|MIG 105 at Monino - The MIG-105 EPOS (Experimental Passanger Orbital Aircraft displayed at the Monino Air Museum outside of Moscow.|
Credit: A Zhelyeznakov. 18,419 bytes. 400 x 266 pixels.
The MiG OKB had studied a two stage manned orbital spacecraft in collaboration with the Korolev (overall system integration) and Tupolev (Mach 6 airbreathing first stage) since 1965. Go-ahead to actually proceed with development of the manned orbital vehicle was given on 26 June 1966 and Lozino-Lozinsky was selected as project manager. However the ambitious project never had the leadership support or funding to meet its aggressive schedule. A cosmonaut training group was formed, but went through many changes before being dissolved. After the decision to proceed with the Buran space shuttle, all that was left of Spiral was a subsonic aerodynamic test vehicle, now designated EPOS (Experimental Passanger Orbital Aircraft) and flown by Air Force test pilots. On 11 October 1976 this made its first flight, taking off from an old dirt airstrip near Moscow, flying straight ahead to an altitude of 560 m, and landing at the Zhukovskii flight test center 19 km away. One year later, on November 27, the first air-drop launch from a Tu-95K (used previously for Kh-20 air to surface missile tests) was made from an altitude of 5,000 m, with landing on skids on a beaten earth air strip.The eighth and final flight was made in September 1978, resulting in a hard landing and the writeoff of the aircraft. First and last flights were made by test pilot A. G. Festovets. The eight flights were considered sufficient to characterize the spaceplane's subsonic aerodynamic characteristics and airbreathing systems. Although the MiG 105-11 was designed by the bureau to be adapted directly into a manned orbital spaceplane for launch from a Vostok or Soyuz booster, the decision was taken to use the configuration but develop a larger manned orbital vehicle for launch from the Zenit booster or by other means (see Uragan and Bizan).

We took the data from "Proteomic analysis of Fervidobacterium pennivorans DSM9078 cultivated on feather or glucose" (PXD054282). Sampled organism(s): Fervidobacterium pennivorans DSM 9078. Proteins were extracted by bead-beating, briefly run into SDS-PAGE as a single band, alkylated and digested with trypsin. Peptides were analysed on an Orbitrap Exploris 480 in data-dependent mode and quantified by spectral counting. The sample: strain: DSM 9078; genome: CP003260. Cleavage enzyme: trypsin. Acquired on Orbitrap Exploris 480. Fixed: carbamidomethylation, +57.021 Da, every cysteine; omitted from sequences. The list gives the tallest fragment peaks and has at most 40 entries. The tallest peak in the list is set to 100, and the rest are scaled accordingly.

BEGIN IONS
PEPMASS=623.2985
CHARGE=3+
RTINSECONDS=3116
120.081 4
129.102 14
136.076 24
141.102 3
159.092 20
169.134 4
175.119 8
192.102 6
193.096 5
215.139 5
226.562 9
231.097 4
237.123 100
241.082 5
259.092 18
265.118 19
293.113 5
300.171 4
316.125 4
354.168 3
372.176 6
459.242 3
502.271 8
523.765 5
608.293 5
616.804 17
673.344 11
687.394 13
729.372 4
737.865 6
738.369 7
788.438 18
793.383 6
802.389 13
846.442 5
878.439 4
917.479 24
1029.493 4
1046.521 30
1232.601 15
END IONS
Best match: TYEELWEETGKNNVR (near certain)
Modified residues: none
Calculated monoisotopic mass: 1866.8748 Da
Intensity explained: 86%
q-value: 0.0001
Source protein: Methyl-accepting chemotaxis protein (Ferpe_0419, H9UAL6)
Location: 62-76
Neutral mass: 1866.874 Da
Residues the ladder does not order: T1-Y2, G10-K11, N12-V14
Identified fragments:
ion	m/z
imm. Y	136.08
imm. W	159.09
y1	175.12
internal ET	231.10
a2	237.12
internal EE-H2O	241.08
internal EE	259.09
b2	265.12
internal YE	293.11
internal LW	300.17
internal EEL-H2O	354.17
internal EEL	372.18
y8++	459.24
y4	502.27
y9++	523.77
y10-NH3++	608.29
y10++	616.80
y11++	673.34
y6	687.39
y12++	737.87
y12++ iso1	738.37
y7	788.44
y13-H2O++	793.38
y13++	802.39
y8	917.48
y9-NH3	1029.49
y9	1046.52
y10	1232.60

The 105-11 incorporated the airframe and some of the systems of the planned orbital version. The spaceplane itself was a flat-bottomed lifting body with a large upturned nose that earned it the nickname 'Lapot' (wooden shoe). The nose design was found to greatly reduce afterbody heating during reentry and was adopted by NASA in its HL-20 proposal of the 1980's. The load-bearing structure, like that of the US X-20, consisted of a network of struts and longerons. The outer skin was articulated to permit thermal expansion during reentry. A unique feature of the spaceplane were the variable dihedral wings. These were set at a 60 degree angle above horizontal during launch, orbit, and reentry, where they served as vertical stabilizers. After becoming subsonic, dual electric actuators moved them to a horizontal position, where they served as wings, substantially increasing the lift of the spaceplane for airbreathing operations. The main body of the spaceplane had a sweepback angle of 78 degrees, and the wings, 55 degrees. The large vertical stabilizer had a sweepback of 60 degrees. Aerodynamic controls consisted of the vertical rudder, elevons in the wings, and air brakes mounted at the top rear of the fuselage. Landing gear normally consisted of four skids, in a tail-dragging configuration, the long frontal skids deploying in a complex manner from landing gear bays mounted on the sides of the spaceplane above the heat shield.
|Mig-105 back view|
Credit: Stefan Wotzlaw. 15,293 bytes. 359 x 219 pixels.